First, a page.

Picture a man who sits on trial, falsely accused, and does not utter a word. Imagine a man who puts up no fight at all – who does not even scramble or protest – as he is tied up and dragged to an excruciating, graphic, and utterly unjust execution. A man who stands the ultimate temper test; who speaks words of love to his executioners as he hangs, skin shredded, on a depraved instrument of torture. I think of this, and then remember, for the umpteenth time, that this man of unwavering self-control, of the deepest-seated compassion, once threw a massive fit. What in the world incited him, in all his impossible serenity, to compose a whip of cords by hand, and slash his way through temple courts, throwing over tables, yelling and shouting?
As I envision the cows and sheep stampeding out, and money-changers scrambling for their scattered coins, I realise this 30-year-old pacifist had found the one thing worth yelling about.
“Stop turning my father’s house into a marketplace!”
The more I turn it over in my mind, the more I realise: My reading of this story has been perniciously obscured by the system I live in. Subtly, but dangerously, I came to see this text as a sort of purity remark about temple practices. You ought not to be buying and selling where you should be praying, just as you ought not to be chewing gum, or whispering in the church pews. It’s about due reverence. Respect. Decorum. Perhaps a comment on greed.
But this must be wrong. First of all, the physical temple building was not something with which Jesus was deeply concerned. So alien to him was this pharisaic obsession, that he had few qualms about the imminent destruction of the whole place. He saw Himself and the Church as replacing it. Second, Jesus was the ultimate challenger of that particular brand of customary law: “Don’t do this, in this holy place, on this holy day.” Or, as Paul put it, derisively, “Do not touch, do not taste, do not handle.” It was not at all central to His ministry to think or speak in such terms. Certainly not central enough to warrant the only recorded physical fit of a man with enough temper control to hold still and die.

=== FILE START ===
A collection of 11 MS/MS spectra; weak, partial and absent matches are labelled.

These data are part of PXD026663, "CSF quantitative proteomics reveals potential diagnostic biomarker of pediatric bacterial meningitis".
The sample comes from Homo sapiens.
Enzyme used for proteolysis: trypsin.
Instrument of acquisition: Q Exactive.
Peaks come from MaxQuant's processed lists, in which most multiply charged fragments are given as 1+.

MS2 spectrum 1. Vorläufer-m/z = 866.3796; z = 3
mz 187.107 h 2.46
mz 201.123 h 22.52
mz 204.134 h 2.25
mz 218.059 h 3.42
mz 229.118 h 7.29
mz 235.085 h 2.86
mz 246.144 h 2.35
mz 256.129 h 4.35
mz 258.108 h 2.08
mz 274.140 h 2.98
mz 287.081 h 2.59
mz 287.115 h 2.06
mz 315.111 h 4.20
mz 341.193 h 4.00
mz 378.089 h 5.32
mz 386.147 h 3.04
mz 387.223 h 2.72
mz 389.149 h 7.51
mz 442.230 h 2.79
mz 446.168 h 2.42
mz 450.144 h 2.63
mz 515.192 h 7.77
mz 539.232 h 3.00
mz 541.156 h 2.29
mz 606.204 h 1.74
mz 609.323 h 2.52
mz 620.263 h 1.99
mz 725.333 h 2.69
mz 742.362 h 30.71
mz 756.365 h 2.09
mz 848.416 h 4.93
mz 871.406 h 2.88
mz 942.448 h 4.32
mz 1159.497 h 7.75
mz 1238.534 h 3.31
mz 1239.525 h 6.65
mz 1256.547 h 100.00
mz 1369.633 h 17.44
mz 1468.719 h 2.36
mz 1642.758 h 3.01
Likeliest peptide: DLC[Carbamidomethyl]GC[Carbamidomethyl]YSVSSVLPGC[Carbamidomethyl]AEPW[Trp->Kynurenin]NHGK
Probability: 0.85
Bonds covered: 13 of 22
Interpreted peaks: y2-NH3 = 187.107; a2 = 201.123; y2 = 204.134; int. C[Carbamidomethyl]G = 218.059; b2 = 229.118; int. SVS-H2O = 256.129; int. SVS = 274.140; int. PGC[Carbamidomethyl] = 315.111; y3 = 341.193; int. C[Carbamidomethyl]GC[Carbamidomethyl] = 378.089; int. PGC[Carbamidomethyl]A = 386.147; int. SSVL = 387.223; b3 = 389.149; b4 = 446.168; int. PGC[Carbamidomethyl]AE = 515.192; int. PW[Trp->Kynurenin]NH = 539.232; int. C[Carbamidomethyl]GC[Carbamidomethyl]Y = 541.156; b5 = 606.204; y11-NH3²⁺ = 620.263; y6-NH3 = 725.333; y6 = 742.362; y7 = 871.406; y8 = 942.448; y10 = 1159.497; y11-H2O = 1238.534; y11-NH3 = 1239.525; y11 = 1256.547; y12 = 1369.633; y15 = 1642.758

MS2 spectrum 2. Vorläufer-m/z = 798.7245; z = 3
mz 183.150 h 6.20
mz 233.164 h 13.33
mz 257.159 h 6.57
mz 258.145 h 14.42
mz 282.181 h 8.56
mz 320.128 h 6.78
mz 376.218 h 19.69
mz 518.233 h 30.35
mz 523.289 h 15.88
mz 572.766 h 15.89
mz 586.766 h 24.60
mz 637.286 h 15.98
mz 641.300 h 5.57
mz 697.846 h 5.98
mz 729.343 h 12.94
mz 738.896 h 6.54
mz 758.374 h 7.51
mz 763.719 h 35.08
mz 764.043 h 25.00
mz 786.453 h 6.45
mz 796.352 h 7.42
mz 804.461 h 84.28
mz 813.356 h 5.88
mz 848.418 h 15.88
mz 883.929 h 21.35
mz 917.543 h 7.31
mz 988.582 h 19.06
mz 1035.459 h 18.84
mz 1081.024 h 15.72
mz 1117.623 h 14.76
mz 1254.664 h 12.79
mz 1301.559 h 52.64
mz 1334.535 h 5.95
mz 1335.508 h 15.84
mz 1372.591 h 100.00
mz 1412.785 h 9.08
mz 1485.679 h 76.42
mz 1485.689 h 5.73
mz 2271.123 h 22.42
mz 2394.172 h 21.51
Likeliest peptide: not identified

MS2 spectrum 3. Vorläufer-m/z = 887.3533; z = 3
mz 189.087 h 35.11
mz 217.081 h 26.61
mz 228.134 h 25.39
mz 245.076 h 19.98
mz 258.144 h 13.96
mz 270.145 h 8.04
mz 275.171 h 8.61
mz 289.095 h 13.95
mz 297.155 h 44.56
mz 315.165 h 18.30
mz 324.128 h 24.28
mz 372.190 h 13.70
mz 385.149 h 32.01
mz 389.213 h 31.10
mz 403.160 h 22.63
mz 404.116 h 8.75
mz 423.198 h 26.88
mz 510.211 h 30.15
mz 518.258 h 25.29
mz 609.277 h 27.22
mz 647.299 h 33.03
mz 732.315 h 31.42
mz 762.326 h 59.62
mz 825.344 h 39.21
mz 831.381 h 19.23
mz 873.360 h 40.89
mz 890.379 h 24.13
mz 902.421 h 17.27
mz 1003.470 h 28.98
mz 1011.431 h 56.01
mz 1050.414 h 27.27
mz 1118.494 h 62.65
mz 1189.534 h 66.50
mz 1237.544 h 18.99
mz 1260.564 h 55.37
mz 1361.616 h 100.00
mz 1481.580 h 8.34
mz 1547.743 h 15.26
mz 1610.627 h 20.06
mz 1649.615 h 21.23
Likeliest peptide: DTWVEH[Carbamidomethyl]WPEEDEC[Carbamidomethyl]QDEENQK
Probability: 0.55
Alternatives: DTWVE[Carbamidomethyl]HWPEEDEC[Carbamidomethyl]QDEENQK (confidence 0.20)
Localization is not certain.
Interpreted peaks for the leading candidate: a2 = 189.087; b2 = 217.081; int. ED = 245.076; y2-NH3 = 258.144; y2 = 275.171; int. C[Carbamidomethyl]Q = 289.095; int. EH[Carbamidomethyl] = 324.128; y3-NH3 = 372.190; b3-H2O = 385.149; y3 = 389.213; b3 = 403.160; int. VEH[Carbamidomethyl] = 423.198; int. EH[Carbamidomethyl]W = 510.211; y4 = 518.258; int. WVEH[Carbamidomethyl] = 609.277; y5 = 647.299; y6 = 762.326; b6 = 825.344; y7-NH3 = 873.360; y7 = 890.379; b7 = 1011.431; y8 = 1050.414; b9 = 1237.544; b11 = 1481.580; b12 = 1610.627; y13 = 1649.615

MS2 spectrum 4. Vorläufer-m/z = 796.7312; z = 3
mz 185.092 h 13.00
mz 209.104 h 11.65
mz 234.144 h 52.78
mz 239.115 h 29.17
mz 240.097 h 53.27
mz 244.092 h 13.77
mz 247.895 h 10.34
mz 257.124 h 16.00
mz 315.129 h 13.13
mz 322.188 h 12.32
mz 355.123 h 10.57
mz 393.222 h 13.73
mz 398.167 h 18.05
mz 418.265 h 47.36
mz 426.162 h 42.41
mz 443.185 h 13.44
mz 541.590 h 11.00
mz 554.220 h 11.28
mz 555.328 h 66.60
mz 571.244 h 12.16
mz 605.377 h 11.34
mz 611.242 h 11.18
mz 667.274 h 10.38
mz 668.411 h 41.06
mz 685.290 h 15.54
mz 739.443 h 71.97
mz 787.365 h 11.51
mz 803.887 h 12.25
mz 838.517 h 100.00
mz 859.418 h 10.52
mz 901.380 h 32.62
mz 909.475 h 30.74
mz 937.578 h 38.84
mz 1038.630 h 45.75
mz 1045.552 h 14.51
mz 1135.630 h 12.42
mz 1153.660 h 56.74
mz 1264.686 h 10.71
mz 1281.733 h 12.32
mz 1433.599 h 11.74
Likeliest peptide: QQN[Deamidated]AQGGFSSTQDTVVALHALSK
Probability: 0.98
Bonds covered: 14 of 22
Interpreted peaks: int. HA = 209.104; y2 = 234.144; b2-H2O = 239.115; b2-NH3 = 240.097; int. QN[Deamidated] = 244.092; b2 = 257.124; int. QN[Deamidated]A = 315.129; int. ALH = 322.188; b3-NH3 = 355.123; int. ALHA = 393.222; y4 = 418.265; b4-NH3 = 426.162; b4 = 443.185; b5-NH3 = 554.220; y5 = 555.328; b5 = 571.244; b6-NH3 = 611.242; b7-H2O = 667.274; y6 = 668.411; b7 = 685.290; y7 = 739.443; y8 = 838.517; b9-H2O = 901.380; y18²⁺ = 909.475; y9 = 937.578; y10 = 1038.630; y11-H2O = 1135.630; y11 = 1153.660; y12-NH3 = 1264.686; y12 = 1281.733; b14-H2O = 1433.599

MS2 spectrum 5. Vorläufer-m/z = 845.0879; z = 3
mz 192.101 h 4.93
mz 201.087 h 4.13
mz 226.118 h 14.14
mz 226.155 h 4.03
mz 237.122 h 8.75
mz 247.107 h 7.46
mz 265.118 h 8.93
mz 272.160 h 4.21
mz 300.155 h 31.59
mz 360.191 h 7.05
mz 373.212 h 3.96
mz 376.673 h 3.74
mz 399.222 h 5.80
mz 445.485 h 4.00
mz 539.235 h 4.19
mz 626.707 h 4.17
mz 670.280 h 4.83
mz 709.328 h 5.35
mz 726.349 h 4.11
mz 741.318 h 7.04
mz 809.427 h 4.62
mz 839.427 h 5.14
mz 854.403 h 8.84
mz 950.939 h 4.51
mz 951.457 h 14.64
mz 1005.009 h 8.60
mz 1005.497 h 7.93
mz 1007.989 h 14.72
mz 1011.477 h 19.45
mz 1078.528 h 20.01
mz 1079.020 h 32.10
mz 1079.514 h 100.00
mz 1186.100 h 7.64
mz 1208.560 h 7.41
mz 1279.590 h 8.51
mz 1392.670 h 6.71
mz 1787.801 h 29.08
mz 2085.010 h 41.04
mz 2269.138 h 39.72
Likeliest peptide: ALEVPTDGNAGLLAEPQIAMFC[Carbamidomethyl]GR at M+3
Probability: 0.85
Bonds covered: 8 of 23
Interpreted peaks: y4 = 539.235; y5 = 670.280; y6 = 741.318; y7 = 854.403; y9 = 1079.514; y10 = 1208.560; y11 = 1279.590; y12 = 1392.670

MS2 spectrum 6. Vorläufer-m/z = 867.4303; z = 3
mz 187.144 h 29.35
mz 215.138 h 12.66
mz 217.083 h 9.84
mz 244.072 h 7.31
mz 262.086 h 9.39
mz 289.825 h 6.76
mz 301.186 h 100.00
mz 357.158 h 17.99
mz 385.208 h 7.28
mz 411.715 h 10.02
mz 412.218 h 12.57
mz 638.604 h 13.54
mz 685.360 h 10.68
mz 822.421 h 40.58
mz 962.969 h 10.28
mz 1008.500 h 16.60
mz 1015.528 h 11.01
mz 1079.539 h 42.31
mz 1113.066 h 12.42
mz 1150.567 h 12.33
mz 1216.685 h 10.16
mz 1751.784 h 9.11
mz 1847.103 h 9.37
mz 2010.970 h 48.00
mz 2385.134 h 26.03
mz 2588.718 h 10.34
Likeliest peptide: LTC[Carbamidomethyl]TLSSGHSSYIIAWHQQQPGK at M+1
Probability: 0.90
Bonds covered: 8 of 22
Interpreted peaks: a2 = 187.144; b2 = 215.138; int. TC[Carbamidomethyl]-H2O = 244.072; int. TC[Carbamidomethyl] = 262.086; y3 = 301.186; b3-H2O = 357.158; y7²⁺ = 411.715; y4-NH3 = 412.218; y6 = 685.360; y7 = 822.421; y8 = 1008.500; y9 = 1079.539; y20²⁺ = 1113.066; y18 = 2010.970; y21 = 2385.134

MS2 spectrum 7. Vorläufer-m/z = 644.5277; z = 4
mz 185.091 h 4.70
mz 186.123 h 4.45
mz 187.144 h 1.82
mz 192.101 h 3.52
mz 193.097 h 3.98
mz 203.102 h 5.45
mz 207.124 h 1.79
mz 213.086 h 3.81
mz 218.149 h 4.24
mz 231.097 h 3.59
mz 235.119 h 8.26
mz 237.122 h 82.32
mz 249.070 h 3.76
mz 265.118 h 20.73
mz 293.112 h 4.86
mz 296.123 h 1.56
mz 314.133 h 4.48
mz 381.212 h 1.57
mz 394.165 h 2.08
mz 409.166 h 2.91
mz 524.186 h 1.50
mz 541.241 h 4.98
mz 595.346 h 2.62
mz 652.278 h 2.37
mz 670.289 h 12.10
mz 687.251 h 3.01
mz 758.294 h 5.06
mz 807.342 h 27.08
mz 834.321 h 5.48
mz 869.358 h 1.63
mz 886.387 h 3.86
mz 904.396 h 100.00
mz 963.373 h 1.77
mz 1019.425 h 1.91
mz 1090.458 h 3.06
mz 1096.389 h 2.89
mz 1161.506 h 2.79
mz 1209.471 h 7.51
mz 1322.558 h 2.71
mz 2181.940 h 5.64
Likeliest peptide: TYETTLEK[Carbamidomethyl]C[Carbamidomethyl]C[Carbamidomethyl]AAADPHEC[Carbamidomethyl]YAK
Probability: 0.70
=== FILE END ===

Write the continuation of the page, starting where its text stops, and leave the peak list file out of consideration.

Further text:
No, His heart was somewhere else. When Jesus cried, “Stop making My Father’s house a marketplace”, He was making a comment about marketplaces.
All these people were doing was buying and selling. Trading. As you or I would trade. We can paint them as Shylocks, weeding out their pound of flesh, but this is our bias; so protective are we of our marketplace that we cannot bear to see it as the target of Christ’s anger. “He is mad at the traders”, we think, so that we can confine his wrath to a time and a place and a type. But this was not so. Jesus was saying, “There is something enragingly incongruous between your dove-selling and My Kingdom.”
“Do not turn My Father’s house into a marketplace”, he pleas, because a marketplace is, synonymously, “a den of thieves” – a bad thing.
And the more I think about this, the more firmly I realise it. For all the evangelical love of the market, Jesus saw the marketplace as something utterly substandard. Earthly. Unclean. In a way he did not see eating with prostitutes, feasting, drinking, partying, Sabbath work, touching the contagious, or speaking to a woman alone. He didn’t shout or whip or throw over anything like that. Temple or not. Instead, Jesus threw tables over money.
This fits a wider picture. Not only did Jesus devote more words to money than anything else, with 16 of 38 parables; not only does scripture as a whole contain less than 500 verses on faith, but over 2000 on money, trade and property; but ordinary marketplace practice is also responsible for the only time God smites a man to death in the New Testament.